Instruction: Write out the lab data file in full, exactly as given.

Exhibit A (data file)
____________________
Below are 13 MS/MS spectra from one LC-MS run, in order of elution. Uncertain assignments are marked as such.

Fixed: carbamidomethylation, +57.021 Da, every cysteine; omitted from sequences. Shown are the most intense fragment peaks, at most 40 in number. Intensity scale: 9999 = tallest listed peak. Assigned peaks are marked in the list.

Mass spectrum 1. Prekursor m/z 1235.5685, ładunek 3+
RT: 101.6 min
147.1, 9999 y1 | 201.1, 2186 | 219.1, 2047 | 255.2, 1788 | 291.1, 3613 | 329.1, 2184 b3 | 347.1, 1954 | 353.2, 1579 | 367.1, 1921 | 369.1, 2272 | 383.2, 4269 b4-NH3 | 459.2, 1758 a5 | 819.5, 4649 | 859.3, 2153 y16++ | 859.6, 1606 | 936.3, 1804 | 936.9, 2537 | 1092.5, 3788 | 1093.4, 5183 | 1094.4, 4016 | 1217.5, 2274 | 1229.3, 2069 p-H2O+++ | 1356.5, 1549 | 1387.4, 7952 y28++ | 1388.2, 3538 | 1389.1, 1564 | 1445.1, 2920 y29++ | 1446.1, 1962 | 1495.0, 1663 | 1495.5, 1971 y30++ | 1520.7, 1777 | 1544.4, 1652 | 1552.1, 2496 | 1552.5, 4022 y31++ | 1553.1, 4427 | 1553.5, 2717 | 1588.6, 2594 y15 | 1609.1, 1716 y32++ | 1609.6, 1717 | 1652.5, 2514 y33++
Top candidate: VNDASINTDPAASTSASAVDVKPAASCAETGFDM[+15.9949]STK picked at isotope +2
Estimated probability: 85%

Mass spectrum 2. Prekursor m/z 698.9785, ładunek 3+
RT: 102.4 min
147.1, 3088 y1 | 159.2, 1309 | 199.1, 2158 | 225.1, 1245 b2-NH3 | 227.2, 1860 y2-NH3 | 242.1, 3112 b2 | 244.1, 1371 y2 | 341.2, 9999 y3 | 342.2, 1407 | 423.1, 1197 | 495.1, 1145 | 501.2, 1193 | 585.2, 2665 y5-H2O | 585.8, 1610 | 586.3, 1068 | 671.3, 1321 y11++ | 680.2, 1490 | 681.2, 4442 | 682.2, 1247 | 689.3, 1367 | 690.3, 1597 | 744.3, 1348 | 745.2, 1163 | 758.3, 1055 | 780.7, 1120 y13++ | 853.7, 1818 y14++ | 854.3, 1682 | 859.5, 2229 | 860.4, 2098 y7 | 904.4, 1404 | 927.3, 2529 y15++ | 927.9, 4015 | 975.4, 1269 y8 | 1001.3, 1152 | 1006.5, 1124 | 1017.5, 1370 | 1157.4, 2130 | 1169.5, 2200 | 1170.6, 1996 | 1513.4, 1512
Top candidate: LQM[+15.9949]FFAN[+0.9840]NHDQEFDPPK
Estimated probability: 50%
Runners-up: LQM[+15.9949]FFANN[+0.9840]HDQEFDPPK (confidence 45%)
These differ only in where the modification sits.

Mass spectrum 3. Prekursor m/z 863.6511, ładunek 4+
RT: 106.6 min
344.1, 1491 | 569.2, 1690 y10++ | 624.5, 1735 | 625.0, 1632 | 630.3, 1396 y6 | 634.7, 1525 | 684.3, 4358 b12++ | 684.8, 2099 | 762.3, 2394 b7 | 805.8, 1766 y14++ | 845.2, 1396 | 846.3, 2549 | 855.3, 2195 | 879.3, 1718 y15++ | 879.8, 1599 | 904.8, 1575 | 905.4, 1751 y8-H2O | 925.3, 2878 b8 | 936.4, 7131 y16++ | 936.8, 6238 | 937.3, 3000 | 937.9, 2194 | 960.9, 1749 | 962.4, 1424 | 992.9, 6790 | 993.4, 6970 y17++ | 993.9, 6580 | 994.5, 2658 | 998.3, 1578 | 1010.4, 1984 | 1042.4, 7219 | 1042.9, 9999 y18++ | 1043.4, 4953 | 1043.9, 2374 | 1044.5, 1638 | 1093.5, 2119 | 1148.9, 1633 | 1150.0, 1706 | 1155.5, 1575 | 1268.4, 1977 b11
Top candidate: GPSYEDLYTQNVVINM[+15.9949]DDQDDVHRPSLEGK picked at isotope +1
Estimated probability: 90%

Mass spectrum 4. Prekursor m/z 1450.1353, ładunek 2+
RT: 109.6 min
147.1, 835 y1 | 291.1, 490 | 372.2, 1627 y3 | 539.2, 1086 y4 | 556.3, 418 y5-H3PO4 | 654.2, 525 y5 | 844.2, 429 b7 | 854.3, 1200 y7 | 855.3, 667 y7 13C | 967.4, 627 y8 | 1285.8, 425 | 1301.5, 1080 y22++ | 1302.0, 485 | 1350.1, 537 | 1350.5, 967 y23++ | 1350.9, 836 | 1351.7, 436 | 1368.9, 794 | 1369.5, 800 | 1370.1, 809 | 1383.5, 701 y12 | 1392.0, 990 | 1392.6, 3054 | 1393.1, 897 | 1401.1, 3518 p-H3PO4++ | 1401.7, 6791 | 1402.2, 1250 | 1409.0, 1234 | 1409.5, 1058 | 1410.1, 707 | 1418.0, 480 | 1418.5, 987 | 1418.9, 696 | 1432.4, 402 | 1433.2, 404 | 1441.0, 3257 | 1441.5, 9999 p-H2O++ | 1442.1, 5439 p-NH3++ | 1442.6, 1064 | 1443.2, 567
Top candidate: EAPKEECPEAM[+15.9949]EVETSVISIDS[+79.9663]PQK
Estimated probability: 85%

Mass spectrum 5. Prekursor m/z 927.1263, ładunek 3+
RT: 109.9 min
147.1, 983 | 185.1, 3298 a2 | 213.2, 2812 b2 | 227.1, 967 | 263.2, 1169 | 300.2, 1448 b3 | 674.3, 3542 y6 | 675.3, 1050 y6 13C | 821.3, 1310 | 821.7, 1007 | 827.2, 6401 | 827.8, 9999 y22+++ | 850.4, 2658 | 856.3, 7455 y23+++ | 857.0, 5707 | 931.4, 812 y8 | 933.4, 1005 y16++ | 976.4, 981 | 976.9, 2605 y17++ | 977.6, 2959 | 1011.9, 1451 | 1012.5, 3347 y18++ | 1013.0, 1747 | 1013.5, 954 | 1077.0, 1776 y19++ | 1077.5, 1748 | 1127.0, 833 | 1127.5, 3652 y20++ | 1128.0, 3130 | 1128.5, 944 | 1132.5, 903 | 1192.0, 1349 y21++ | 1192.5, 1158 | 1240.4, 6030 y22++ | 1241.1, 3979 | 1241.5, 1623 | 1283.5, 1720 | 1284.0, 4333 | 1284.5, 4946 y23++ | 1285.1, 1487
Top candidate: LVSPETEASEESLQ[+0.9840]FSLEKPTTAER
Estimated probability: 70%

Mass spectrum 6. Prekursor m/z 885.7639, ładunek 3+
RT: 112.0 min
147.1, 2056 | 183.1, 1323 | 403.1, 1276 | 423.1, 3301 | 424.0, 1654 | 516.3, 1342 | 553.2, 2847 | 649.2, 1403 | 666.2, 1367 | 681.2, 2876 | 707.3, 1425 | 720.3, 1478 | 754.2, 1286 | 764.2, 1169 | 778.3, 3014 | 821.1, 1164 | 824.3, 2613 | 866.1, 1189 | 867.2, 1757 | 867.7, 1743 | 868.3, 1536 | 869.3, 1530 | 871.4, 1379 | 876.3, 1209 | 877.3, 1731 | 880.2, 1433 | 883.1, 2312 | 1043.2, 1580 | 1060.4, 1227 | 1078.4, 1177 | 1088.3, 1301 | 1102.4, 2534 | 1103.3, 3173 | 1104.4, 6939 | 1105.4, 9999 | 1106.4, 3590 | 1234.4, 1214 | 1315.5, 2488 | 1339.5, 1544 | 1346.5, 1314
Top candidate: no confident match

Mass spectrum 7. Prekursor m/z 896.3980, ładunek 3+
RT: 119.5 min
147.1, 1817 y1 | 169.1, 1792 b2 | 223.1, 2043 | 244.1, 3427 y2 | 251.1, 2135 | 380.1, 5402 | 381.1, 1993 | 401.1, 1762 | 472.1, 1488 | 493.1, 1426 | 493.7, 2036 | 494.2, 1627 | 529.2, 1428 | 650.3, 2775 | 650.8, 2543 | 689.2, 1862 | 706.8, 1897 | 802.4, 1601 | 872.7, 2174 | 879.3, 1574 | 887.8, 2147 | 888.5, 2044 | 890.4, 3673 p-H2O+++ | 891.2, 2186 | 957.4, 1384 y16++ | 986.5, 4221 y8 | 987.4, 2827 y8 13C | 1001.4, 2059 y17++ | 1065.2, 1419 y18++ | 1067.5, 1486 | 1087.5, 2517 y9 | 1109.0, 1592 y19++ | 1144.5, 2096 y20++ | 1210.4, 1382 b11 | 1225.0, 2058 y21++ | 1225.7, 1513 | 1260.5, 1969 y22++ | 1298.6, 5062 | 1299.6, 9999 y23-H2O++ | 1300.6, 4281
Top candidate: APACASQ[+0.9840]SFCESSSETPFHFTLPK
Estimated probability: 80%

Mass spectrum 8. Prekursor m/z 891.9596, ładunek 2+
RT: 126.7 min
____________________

Below are 13 MS/MS spectra from one LC-MS run, in order of elution. Uncertain assignments are marked as such.

Fixed: carbamidomethylation, +57.021 Da, every cysteine; omitted from sequences. Shown are the most intense fragment peaks, at most 40 in number. Intensity scale: 9999 = tallest listed peak. Assigned peaks are marked in the list.

Mass spectrum 1. Prekursor m/z 1235.5685, ładunek 3+
RT: 101.6 min
147.1, 9999 y1 | 201.1, 2186 | 219.1, 2047 | 255.2, 1788 | 291.1, 3613 | 329.1, 2184 b3 | 347.1, 1954 | 353.2, 1579 | 367.1, 1921 | 369.1, 2272 | 383.2, 4269 b4-NH3 | 459.2, 1758 a5 | 819.5, 4649 | 859.3, 2153 y16++ | 859.6, 1606 | 936.3, 1804 | 936.9, 2537 | 1092.5, 3788 | 1093.4, 5183 | 1094.4, 4016 | 1217.5, 2274 | 1229.3, 2069 p-H2O+++ | 1356.5, 1549 | 1387.4, 7952 y28++ | 1388.2, 3538 | 1389.1, 1564 | 1445.1, 2920 y29++ | 1446.1, 1962 | 1495.0, 1663 | 1495.5, 1971 y30++ | 1520.7, 1777 | 1544.4, 1652 | 1552.1, 2496 | 1552.5, 4022 y31++ | 1553.1, 4427 | 1553.5, 2717 | 1588.6, 2594 y15 | 1609.1, 1716 y32++ | 1609.6, 1717 | 1652.5, 2514 y33++
Top candidate: VNDASINTDPAASTSASAVDVKPAASCAETGFDM[+15.9949]STK picked at isotope +2
Estimated probability: 85%

Mass spectrum 2. Prekursor m/z 698.9785, ładunek 3+
RT: 102.4 min
147.1, 3088 y1 | 159.2, 1309 | 199.1, 2158 | 225.1, 1245 b2-NH3 | 227.2, 1860 y2-NH3 | 242.1, 3112 b2 | 244.1, 1371 y2 | 341.2, 9999 y3 | 342.2, 1407 | 423.1, 1197 | 495.1, 1145 | 501.2, 1193 | 585.2, 2665 y5-H2O | 585.8, 1610 | 586.3, 1068 | 671.3, 1321 y11++ | 680.2, 1490 | 681.2, 4442 | 682.2, 1247 | 689.3, 1367 | 690.3, 1597 | 744.3, 1348 | 745.2, 1163 | 758.3, 1055 | 780.7, 1120 y13++ | 853.7, 1818 y14++ | 854.3, 1682 | 859.5, 2229 | 860.4, 2098 y7 | 904.4, 1404 | 927.3, 2529 y15++ | 927.9, 4015 | 975.4, 1269 y8 | 1001.3, 1152 | 1006.5, 1124 | 1017.5, 1370 | 1157.4, 2130 | 1169.5, 2200 | 1170.6, 1996 | 1513.4, 1512
Top candidate: LQM[+15.9949]FFAN[+0.9840]NHDQEFDPPK
Estimated probability: 50%
Runners-up: LQM[+15.9949]FFANN[+0.9840]HDQEFDPPK (confidence 45%)
These differ only in where the modification sits.

Mass spectrum 3. Prekursor m/z 863.6511, ładunek 4+
RT: 106.6 min
344.1, 1491 | 569.2, 1690 y10++ | 624.5, 1735 | 625.0, 1632 | 630.3, 1396 y6 | 634.7, 1525 | 684.3, 4358 b12++ | 684.8, 2099 | 762.3, 2394 b7 | 805.8, 1766 y14++ | 845.2, 1396 | 846.3, 2549 | 855.3, 2195 | 879.3, 1718 y15++ | 879.8, 1599 | 904.8, 1575 | 905.4, 1751 y8-H2O | 925.3, 2878 b8 | 936.4, 7131 y16++ | 936.8, 6238 | 937.3, 3000 | 937.9, 2194 | 960.9, 1749 | 962.4, 1424 | 992.9, 6790 | 993.4, 6970 y17++ | 993.9, 6580 | 994.5, 2658 | 998.3, 1578 | 1010.4, 1984 | 1042.4, 7219 | 1042.9, 9999 y18++ | 1043.4, 4953 | 1043.9, 2374 | 1044.5, 1638 | 1093.5, 2119 | 1148.9, 1633 | 1150.0, 1706 | 1155.5, 1575 | 1268.4, 1977 b11
Top candidate: GPSYEDLYTQNVVINM[+15.9949]DDQDDVHRPSLEGK picked at isotope +1
Estimated probability: 90%

Mass spectrum 4. Prekursor m/z 1450.1353, ładunek 2+
RT: 109.6 min
147.1, 835 y1 | 291.1, 490 | 372.2, 1627 y3 | 539.2, 1086 y4 | 556.3, 418 y5-H3PO4 | 654.2, 525 y5 | 844.2, 429 b7 | 854.3, 1200 y7 | 855.3, 667 y7 13C | 967.4, 627 y8 | 1285.8, 425 | 1301.5, 1080 y22++ | 1302.0, 485 | 1350.1, 537 | 1350.5, 967 y23++ | 1350.9, 836 | 1351.7, 436 | 1368.9, 794 | 1369.5, 800 | 1370.1, 809 | 1383.5, 701 y12 | 1392.0, 990 | 1392.6, 3054 | 1393.1, 897 | 1401.1, 3518 p-H3PO4++ | 1401.7, 6791 | 1402.2, 1250 | 1409.0, 1234 | 1409.5, 1058 | 1410.1, 707 | 1418.0, 480 | 1418.5, 987 | 1418.9, 696 | 1432.4, 402 | 1433.2, 404 | 1441.0, 3257 | 1441.5, 9999 p-H2O++ | 1442.1, 5439 p-NH3++ | 1442.6, 1064 | 1443.2, 567
Top candidate: EAPKEECPEAM[+15.9949]EVETSVISIDS[+79.9663]PQK
Estimated probability: 85%

Mass spectrum 5. Prekursor m/z 927.1263, ładunek 3+
RT: 109.9 min
147.1, 983 | 185.1, 3298 a2 | 213.2, 2812 b2 | 227.1, 967 | 263.2, 1169 | 300.2, 1448 b3 | 674.3, 3542 y6 | 675.3, 1050 y6 13C | 821.3, 1310 | 821.7, 1007 | 827.2, 6401 | 827.8, 9999 y22+++ | 850.4, 2658 | 856.3, 7455 y23+++ | 857.0, 5707 | 931.4, 812 y8 | 933.4, 1005 y16++ | 976.4, 981 | 976.9, 2605 y17++ | 977.6, 2959 | 1011.9, 1451 | 1012.5, 3347 y18++ | 1013.0, 1747 | 1013.5, 954 | 1077.0, 1776 y19++ | 1077.5, 1748 | 1127.0, 833 | 1127.5, 3652 y20++ | 1128.0, 3130 | 1128.5, 944 | 1132.5, 903 | 1192.0, 1349 y21++ | 1192.5, 1158 | 1240.4, 6030 y22++ | 1241.1, 3979 | 1241.5, 1623 | 1283.5, 1720 | 1284.0, 4333 | 1284.5, 4946 y23++ | 1285.1, 1487
Top candidate: LVSPETEASEESLQ[+0.9840]FSLEKPTTAER
Estimated probability: 70%

Mass spectrum 6. Prekursor m/z 885.7639, ładunek 3+
RT: 112.0 min
147.1, 2056 | 183.1, 1323 | 403.1, 1276 | 423.1, 3301 | 424.0, 1654 | 516.3, 1342 | 553.2, 2847 | 649.2, 1403 | 666.2, 1367 | 681.2, 2876 | 707.3, 1425 | 720.3, 1478 | 754.2, 1286 | 764.2, 1169 | 778.3, 3014 | 821.1, 1164 | 824.3, 2613 | 866.1, 1189 | 867.2, 1757 | 867.7, 1743 | 868.3, 1536 | 869.3, 1530 | 871.4, 1379 | 876.3, 1209 | 877.3, 1731 | 880.2, 1433 | 883.1, 2312 | 1043.2, 1580 | 1060.4, 1227 | 1078.4, 1177 | 1088.3, 1301 | 1102.4, 2534 | 1103.3, 3173 | 1104.4, 6939 | 1105.4, 9999 | 1106.4, 3590 | 1234.4, 1214 | 1315.5, 2488 | 1339.5, 1544 | 1346.5, 1314
Top candidate: no confident match

Mass spectrum 7. Prekursor m/z 896.3980, ładunek 3+
RT: 119.5 min
147.1, 1817 y1 | 169.1, 1792 b2 | 223.1, 2043 | 244.1, 3427 y2 | 251.1, 2135 | 380.1, 5402 | 381.1, 1993 | 401.1, 1762 | 472.1, 1488 | 493.1, 1426 | 493.7, 2036 | 494.2, 1627 | 529.2, 1428 | 650.3, 2775 | 650.8, 2543 | 689.2, 1862 | 706.8, 1897 | 802.4, 1601 | 872.7, 2174 | 879.3, 1574 | 887.8, 2147 | 888.5, 2044 | 890.4, 3673 p-H2O+++ | 891.2, 2186 | 957.4, 1384 y16++ | 986.5, 4221 y8 | 987.4, 2827 y8 13C | 1001.4, 2059 y17++ | 1065.2, 1419 y18++ | 1067.5, 1486 | 1087.5, 2517 y9 | 1109.0, 1592 y19++ | 1144.5, 2096 y20++ | 1210.4, 1382 b11 | 1225.0, 2058 y21++ | 1225.7, 1513 | 1260.5, 1969 y22++ | 1298.6, 5062 | 1299.6, 9999 y23-H2O++ | 1300.6, 4281
Top candidate: APACASQ[+0.9840]SFCESSSETPFHFTLPK
Estimated probability: 80%

Mass spectrum 8. Prekursor m/z 891.9596, ładunek 2+
RT: 126.7 min